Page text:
Robotic Exploration Discovered Deepest Underwater Cave

Robotic Exploration Discovered Deepest Underwater Cave

Oct 2, 2016 @ 14:56 | 

This discovery by the Krzysztof Starnawski and team along with ROV beats the previous record holder, 392-meter (1,286-foot) Pozzo del Merro in Italy, by 12 meters (39 feet).

A team of explorers led by the legendary Polish diver Krzysztof Starnawski in the Czech Republic has just discovered the world’s deepest underwater cave measuring at least 404 meters (1,325 feet) deep.

Polish explorer Krzysztof Starnawski has been tried several time over the last 20 years but never been able to measure beyond a depth of 370 metres (1,214). Starnawski first explored this Czech cave, named Hranická Propast, in 1999.

But this time, during the expedition carried out on September 27, the exploration team employed a remotely-operated underwater robot (ROV) to explore the deeper, narrower depths of the cave.

Custom-built ROV made by GRALmarine is used to explore the cave as deep as possible.

Related Articles:

“My intention was not to achieve the deepest dive by a human, but to assist the exploration by the ROV. In this cave we wanted to explore beyond the 400-meter limit. It can’t be done, so far, by a scuba diver in the cave. So I invited Bartlomiej Grynda from GRALmarine, with his custom-built ROV, to send the robot as deep as possible to explore the cave. The results were astonishing.” explorer Krzysztof Starnawski said to National Geographic in an interview.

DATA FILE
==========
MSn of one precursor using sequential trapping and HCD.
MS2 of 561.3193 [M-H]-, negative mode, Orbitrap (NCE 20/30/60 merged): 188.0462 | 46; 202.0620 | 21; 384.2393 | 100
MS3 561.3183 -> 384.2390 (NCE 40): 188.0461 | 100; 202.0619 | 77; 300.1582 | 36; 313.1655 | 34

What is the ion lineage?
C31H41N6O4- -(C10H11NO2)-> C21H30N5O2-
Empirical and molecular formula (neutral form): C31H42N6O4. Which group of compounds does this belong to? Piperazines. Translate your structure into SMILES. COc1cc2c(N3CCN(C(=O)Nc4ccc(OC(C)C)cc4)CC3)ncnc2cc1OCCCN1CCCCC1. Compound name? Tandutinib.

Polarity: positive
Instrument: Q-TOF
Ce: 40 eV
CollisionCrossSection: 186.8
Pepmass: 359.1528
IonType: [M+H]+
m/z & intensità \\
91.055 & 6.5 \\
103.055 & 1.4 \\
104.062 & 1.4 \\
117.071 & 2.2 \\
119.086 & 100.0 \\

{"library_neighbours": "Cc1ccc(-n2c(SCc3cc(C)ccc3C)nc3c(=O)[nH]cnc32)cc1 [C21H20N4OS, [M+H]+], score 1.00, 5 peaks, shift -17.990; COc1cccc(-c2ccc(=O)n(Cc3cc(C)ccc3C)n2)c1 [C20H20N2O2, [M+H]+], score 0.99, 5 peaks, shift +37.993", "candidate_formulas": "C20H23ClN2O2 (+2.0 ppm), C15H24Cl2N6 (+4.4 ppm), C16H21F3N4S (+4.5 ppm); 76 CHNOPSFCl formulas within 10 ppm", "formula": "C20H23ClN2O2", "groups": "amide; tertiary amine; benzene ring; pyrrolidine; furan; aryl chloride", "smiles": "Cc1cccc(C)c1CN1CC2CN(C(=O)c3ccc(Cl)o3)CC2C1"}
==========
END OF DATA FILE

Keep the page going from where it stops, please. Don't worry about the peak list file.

This discovery beats the previous record holder, 392-meter (1,286-foot) Pozzo del Merro in Italy, by 12 meters (39 feet). 

The most important part of the mission, deep exploration was done by the robot. Starnawski scuba dived down to 200 meters just before the ROV’s deployment to put in the new line for the robot to follow. The goal was to give the ROV a good start from there to the deepest part of the cave.

Deepest Underwater Cave
Krzysztof Starnawski (left) and Bartlomiej Grynda navigate the ROV to the bottom of Hranická Propast cave, Czech Republic.

Again team went down with the ROV to a depth of 60 meters (197 feet) to deploy it, from there, the team at the surface navigated it, via fiber-optic cable, down along my new line to 200 meters deep. Then it went down to explore the uncharted territory—to the record-breaking depth of 404 meters.

The depth gauge measures 404 meters ROV reach that was tested and certified by state commission.

“But robots do not do the job instead of us. We, the humans, are still needed to show them where to go.” Starnawski said to National Geographic in the interview.

Some of the world’s other deep dives:

  1. Pozzo del Merro in Italy (392 metres)
  2. Zacaton in Mexico (339 metres)
  3. Vrelo Cave in Macedonia (330 metres)
  4. Boesmansgat in South Africa (270 metres)
  5. Dean’s Blue Hole in the Bahamas (202 metres)


Leave a Reply

Your email address will not be published. Required fields are marked *